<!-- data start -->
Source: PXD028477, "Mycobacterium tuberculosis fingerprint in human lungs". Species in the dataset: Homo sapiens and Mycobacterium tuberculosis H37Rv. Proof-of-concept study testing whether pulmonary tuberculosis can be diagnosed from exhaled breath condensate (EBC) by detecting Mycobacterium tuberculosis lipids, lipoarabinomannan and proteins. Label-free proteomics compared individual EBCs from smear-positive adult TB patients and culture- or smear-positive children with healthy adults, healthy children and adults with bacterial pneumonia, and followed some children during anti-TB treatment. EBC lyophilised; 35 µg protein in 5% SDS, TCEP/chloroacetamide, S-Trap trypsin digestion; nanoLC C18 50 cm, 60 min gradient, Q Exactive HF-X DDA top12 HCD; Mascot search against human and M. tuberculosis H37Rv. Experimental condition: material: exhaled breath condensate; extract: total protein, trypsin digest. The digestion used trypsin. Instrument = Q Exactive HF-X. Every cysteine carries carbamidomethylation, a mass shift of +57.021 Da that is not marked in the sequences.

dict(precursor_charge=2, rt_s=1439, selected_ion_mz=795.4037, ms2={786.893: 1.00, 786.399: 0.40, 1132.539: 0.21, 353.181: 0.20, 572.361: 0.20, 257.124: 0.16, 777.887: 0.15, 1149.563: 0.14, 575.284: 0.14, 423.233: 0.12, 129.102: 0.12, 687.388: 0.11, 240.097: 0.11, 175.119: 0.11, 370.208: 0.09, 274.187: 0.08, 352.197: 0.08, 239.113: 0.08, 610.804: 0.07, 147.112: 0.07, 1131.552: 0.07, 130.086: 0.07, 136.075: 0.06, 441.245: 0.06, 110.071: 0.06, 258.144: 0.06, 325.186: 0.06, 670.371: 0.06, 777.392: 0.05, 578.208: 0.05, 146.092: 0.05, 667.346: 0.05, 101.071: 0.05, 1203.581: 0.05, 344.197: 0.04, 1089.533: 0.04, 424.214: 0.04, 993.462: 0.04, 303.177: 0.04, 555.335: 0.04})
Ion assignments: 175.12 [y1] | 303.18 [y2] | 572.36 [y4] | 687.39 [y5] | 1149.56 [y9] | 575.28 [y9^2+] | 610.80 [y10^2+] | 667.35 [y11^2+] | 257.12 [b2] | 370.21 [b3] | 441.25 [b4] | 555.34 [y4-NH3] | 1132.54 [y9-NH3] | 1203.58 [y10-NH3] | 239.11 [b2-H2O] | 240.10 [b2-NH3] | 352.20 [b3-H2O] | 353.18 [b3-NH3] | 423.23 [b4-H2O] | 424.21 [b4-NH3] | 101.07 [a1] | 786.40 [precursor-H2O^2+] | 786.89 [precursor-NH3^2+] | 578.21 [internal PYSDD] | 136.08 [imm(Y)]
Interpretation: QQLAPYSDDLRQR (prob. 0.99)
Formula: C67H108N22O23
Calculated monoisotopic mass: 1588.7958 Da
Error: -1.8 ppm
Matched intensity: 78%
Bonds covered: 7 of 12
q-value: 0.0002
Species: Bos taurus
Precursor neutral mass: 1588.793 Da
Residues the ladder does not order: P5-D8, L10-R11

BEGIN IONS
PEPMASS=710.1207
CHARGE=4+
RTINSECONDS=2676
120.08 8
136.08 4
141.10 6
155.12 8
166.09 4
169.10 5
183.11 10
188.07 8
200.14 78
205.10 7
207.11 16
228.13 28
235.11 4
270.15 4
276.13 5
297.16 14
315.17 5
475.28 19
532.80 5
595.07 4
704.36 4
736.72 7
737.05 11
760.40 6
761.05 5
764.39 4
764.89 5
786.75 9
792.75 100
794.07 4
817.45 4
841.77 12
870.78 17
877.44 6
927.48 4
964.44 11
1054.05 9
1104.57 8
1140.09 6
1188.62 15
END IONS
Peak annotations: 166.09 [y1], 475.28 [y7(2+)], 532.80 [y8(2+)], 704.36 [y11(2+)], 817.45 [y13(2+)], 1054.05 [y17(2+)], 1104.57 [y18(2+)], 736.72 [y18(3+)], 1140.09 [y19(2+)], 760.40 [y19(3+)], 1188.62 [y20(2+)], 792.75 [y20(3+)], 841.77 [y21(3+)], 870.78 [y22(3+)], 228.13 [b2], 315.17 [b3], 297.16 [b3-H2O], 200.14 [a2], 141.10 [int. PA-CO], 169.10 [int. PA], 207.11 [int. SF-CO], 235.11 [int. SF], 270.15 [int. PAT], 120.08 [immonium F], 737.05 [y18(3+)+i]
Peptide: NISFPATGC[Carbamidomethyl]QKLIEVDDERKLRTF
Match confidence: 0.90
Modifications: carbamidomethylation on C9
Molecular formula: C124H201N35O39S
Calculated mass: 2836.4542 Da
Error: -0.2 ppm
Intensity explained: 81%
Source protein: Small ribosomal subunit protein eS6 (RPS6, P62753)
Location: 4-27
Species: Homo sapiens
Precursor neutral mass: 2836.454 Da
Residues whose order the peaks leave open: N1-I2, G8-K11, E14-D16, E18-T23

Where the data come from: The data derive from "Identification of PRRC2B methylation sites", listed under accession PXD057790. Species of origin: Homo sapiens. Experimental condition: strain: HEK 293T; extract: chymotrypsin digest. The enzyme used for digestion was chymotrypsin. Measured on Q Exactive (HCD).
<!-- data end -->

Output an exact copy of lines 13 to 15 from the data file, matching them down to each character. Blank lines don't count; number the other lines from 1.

Residues the ladder does not order: P5-D8, L10-R11

BEGIN IONS
PEPMASS=710.1207